Tories refusal to allow Theresa May take ‘pragmatic’ apprach to Brexit risking ‘no deal’, Phil Hogan warns

EU Agriculture Commissioner Phil Hogan. Photo: Reuters
EU Agriculture Commissioner Phil Hogan. Photo: Reuters

A DEAL resolving the Irish border crux can be achieved if Britain makes the necessary compromises, Irish EU Commissioner Phil Hogan has said.

But Mr Hogan also warns that British Conservatives’ failure to allow Prime Minister, Theresa May, to take a more pragmatic stance seriously risks a “no deal” outcome to the EU-UK Brexit talks which would damage all sides, especially Ireland.

The EU Agriculture Commissioner says the Britain has engaged “in a recurring cycle of silly behaviour” since the outcome of the Brexit referendum in June 2016.  He says every time Prime Minister May courageously tried to make real compromises with the EU factions inside her own party prevented her.

In a hard-hitting speech to be delivered today ((FRI)), Mr Hogan is scathingly critical of some of the “ultra-Brexiteers” – including Jacob Rees Mogg and Boris Johnson – whom he compares with US President Trump.  He castigates President Trump saying he resembles a cattle dealer who takes a short-term view of the world and fails to make sustainable deals which can benefit  all involved.

“Hard-driven bargains  are no foundation for long-term relations,” he says of President Trump’s flawed approach to global trade deals.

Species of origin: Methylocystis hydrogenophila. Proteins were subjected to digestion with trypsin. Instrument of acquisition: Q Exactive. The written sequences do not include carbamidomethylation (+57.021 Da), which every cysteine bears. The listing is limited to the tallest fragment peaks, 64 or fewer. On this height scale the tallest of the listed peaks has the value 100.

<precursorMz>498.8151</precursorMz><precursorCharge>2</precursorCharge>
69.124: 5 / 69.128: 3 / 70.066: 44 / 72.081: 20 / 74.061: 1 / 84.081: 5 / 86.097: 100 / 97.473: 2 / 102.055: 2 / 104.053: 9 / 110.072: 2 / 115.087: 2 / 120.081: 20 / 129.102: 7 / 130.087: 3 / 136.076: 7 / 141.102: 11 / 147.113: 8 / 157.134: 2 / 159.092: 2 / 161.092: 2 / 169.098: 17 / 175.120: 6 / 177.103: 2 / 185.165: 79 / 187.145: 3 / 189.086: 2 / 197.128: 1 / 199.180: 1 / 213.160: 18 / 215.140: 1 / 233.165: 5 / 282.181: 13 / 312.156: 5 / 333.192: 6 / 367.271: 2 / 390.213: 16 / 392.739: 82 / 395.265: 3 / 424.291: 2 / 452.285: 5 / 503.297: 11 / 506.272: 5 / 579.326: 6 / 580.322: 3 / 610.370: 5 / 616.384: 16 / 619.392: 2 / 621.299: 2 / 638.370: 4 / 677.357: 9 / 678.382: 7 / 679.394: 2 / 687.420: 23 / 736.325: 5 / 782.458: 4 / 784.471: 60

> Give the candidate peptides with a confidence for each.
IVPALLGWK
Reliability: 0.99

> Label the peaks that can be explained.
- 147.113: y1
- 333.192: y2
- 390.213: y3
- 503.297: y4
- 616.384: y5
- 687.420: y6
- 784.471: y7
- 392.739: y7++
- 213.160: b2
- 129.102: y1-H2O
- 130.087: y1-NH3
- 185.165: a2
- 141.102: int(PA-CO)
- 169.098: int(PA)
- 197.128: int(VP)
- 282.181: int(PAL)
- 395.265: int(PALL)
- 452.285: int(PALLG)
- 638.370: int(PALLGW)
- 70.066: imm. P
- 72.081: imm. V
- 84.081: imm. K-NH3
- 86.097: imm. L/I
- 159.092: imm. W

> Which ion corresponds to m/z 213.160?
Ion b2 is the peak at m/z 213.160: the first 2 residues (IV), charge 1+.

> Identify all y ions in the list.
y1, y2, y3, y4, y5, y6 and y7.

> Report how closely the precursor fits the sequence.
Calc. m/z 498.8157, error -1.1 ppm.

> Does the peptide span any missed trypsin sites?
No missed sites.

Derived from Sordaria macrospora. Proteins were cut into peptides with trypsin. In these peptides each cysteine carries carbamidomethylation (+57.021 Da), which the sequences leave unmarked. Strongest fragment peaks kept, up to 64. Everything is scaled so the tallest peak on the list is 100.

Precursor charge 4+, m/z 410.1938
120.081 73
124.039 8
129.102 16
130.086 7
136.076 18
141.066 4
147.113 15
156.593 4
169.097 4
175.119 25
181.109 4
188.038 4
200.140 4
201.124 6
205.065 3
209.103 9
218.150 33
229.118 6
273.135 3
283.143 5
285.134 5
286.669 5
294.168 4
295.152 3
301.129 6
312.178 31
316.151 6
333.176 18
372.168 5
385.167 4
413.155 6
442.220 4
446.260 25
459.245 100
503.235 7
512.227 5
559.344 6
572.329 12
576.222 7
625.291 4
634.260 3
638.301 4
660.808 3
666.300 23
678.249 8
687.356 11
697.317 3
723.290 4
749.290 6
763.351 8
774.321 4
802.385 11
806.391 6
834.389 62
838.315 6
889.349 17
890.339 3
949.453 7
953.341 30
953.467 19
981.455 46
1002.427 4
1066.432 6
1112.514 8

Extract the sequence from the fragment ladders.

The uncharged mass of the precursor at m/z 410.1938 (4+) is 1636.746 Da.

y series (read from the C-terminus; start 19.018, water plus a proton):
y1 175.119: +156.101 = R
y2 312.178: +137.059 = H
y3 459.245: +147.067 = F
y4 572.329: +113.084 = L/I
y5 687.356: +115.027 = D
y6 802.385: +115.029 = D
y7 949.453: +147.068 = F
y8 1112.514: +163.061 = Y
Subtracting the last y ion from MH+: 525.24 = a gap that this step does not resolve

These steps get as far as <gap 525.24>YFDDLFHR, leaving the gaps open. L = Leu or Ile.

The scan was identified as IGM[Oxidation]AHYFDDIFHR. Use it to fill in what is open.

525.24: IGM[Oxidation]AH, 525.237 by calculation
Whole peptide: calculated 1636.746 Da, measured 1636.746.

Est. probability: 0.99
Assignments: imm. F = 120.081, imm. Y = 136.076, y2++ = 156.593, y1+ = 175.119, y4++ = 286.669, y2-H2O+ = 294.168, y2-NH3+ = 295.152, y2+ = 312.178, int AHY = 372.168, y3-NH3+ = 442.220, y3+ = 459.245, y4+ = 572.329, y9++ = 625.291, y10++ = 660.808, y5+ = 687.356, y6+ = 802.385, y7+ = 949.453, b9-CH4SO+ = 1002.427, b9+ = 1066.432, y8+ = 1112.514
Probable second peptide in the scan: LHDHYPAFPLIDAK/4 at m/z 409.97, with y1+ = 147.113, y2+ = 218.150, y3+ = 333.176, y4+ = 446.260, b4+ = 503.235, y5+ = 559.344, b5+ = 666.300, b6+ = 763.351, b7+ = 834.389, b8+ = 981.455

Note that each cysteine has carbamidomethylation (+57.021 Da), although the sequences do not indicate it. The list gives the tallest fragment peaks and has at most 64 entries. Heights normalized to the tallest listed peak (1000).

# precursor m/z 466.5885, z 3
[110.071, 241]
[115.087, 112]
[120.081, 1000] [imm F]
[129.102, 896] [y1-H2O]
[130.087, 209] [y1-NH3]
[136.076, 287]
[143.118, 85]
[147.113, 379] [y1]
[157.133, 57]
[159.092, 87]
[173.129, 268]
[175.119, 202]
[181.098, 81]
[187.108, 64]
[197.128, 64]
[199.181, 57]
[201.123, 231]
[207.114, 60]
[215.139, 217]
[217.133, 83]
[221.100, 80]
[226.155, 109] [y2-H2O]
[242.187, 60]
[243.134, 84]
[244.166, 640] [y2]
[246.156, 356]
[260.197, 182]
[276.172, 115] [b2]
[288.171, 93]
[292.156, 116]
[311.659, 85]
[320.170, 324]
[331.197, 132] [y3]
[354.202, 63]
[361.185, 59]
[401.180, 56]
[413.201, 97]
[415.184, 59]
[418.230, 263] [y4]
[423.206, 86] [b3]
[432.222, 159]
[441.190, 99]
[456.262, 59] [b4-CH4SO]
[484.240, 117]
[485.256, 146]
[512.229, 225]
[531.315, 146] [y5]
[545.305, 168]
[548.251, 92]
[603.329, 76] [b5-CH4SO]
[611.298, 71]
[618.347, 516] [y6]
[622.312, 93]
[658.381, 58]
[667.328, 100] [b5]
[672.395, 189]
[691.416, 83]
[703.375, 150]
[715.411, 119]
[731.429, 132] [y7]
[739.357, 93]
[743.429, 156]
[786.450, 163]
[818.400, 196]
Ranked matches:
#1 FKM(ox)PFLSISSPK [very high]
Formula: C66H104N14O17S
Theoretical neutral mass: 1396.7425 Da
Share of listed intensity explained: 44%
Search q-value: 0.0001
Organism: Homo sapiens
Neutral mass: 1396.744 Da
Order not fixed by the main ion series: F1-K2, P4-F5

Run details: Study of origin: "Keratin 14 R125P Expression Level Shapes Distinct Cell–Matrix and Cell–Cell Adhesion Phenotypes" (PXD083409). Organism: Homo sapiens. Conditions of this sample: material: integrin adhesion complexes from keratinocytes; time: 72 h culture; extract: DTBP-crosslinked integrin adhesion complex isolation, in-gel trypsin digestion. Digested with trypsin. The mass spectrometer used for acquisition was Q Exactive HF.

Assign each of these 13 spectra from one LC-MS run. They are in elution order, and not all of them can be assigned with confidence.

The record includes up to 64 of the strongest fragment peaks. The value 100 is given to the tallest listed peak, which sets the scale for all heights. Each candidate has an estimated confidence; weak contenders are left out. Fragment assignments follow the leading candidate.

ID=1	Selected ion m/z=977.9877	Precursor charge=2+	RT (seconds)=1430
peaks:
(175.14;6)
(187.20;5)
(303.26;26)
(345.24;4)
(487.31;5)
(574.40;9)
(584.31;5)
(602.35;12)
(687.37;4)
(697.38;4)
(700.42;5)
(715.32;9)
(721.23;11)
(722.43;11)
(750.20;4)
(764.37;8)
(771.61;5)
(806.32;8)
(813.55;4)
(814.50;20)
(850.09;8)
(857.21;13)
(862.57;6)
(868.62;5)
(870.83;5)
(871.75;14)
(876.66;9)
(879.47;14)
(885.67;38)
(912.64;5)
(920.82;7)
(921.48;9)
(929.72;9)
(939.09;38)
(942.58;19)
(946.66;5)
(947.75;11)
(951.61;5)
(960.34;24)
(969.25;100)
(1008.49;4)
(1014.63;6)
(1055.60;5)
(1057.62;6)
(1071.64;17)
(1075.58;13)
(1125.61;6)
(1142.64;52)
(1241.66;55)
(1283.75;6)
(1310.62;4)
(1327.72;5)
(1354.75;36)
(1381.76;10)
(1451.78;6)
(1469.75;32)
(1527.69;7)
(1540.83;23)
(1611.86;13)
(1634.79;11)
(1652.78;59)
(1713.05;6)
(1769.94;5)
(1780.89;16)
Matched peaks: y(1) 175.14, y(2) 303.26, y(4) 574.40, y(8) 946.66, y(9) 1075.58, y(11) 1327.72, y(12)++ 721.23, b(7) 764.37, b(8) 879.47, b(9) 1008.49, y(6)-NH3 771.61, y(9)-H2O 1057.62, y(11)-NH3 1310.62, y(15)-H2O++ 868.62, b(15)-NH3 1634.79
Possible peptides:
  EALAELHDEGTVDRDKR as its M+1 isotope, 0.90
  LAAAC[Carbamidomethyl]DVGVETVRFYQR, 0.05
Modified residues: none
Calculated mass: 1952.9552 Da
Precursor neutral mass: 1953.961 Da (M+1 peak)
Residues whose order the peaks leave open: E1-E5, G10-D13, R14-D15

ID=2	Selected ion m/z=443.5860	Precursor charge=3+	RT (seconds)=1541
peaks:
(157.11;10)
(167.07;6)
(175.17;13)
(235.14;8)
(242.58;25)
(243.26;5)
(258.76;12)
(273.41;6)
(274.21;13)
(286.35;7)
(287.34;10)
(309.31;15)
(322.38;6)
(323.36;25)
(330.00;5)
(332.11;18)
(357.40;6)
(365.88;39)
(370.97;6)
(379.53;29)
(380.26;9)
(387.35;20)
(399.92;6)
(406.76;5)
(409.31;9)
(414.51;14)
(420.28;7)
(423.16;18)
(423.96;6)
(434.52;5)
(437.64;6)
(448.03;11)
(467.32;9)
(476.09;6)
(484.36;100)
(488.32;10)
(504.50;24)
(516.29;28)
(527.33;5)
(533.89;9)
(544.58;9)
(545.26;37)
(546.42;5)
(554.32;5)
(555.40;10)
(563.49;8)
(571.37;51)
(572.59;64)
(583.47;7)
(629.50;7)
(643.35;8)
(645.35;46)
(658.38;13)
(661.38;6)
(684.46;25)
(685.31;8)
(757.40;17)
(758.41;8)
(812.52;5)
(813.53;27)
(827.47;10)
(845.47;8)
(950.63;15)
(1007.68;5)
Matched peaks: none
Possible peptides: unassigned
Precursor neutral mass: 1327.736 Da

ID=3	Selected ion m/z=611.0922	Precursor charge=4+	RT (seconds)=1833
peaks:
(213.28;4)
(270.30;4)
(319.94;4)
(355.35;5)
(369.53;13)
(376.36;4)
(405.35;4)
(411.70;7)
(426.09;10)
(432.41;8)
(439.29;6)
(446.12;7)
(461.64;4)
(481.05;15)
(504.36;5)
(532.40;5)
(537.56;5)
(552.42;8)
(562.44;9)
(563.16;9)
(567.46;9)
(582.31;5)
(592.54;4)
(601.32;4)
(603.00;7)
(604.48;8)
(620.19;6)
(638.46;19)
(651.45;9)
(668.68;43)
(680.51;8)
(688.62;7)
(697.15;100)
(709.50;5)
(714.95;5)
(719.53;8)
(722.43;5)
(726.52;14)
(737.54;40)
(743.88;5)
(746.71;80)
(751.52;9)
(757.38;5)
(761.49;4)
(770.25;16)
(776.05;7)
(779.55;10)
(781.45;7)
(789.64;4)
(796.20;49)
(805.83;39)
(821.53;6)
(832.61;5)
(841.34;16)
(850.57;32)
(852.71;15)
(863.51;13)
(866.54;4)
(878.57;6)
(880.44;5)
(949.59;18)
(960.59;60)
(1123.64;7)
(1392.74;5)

Commissioner Hogan will tell the Kennedy Summer School in Wexford that the EU’s long-standing policy of doing fair and honest trade deals across the globe is paying dividends.  “Partners across the globe are lining up at our door to conclude trade agreements with us,” he says.

Mr Hogan says that this year alone the EU has done trade deals with Canada and Japan.  In the near future similar deals will be done with Mexico, the South American countries’ Mercosur grouping, Australia and New Zealand.

The EU Commissioner said the current of EU-UK talks signalled a Brexit deal close to the one recently concluded between the European Union and Canada.  This would require a back-stop style agreement on the Irish border to ensure it remains “invisible” as it is at present.

Mr Hogan said he believed this is possible if the UK takes a more practical approach to the talks. More generally, he said he is optimistic that mainstream politicians can triumph over populists in both the EU and the US.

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